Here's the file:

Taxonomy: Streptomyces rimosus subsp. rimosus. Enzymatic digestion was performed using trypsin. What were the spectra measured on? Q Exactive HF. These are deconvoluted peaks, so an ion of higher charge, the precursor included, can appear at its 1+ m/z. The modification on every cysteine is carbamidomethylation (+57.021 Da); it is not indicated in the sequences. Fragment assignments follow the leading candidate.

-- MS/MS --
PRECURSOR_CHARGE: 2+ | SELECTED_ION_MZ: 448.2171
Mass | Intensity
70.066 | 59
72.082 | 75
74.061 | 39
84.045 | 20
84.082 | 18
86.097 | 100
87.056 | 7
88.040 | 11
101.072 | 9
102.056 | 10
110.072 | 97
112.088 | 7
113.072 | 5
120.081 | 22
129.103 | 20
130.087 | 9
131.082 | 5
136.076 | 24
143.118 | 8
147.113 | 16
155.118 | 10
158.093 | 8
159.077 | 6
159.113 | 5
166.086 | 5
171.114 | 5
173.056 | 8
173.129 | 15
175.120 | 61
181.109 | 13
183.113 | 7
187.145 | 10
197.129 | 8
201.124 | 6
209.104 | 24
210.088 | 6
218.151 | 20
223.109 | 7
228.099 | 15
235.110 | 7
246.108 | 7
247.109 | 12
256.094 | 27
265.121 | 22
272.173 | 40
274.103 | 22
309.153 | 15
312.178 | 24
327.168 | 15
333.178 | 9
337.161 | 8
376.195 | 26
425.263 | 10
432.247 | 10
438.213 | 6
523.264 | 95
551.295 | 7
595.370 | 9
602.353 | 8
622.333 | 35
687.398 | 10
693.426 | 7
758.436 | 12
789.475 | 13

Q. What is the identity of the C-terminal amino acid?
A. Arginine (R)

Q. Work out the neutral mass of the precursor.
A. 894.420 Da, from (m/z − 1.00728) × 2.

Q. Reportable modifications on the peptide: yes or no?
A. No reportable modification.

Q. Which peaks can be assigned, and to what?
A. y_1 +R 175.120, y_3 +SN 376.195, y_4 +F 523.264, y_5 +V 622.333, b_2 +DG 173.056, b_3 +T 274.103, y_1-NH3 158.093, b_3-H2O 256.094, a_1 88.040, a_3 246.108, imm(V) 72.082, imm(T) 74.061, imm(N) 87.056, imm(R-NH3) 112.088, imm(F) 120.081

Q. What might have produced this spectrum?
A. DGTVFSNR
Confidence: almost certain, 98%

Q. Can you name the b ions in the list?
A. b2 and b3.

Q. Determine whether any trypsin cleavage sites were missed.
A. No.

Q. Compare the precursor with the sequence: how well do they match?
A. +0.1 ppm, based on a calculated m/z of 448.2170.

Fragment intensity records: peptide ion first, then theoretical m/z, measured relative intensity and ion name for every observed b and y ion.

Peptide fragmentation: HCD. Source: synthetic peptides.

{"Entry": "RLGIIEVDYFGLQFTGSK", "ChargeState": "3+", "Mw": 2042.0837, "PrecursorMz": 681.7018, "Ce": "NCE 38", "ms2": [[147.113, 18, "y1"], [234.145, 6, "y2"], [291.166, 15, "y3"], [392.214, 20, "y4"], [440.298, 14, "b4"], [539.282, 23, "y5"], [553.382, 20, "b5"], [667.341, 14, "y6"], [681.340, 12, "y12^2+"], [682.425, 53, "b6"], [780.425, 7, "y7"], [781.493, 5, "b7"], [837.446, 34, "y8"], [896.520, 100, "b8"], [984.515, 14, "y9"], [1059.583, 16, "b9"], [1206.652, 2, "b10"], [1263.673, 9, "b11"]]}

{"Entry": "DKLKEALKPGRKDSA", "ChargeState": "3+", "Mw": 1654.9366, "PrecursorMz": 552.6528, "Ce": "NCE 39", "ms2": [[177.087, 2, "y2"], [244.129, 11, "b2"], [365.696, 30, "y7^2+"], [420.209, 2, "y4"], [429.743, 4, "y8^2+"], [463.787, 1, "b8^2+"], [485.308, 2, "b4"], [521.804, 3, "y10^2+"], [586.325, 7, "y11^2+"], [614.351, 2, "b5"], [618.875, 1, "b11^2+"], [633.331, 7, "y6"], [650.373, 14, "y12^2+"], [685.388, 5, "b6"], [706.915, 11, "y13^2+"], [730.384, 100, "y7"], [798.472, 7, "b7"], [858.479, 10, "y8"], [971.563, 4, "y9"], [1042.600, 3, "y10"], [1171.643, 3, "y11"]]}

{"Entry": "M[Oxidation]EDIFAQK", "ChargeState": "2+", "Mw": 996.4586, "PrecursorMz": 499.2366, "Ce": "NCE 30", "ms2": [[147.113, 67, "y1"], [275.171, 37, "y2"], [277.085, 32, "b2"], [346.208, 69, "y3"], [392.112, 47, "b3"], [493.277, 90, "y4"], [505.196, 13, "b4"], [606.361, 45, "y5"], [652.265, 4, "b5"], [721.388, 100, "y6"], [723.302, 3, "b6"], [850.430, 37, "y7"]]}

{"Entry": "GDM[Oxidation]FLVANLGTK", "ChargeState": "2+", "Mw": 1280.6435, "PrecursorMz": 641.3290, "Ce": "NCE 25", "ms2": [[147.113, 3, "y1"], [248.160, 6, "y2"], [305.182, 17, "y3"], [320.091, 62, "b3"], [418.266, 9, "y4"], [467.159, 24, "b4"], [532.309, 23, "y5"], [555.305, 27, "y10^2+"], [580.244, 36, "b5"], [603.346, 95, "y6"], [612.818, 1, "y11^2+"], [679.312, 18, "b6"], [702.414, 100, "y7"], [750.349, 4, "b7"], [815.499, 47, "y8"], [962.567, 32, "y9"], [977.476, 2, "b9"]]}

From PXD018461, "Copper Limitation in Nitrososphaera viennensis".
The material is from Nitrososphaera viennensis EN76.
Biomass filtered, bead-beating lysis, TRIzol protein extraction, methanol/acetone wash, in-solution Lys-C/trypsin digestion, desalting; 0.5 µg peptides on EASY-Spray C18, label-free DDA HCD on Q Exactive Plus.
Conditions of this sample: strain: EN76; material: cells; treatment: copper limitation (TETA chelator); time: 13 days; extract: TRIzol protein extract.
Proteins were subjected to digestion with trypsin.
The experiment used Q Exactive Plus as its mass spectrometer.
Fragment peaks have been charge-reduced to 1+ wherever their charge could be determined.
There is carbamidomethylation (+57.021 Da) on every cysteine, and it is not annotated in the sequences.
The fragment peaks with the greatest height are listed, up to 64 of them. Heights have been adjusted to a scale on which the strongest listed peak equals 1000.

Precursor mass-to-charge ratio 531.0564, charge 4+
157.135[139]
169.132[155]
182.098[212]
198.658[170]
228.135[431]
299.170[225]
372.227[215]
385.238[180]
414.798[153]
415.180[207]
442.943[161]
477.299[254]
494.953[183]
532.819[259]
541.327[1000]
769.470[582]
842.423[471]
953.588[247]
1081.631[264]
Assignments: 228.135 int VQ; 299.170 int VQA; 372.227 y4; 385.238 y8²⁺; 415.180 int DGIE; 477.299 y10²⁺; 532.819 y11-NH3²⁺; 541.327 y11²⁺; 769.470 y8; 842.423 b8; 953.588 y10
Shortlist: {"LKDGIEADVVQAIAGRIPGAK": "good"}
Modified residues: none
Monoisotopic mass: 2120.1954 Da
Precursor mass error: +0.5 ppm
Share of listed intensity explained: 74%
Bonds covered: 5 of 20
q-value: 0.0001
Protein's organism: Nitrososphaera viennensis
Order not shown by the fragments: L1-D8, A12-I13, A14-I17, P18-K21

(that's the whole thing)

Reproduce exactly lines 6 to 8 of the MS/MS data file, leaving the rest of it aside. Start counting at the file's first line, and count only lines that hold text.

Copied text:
72.082 | 75
74.061 | 39
84.045 | 20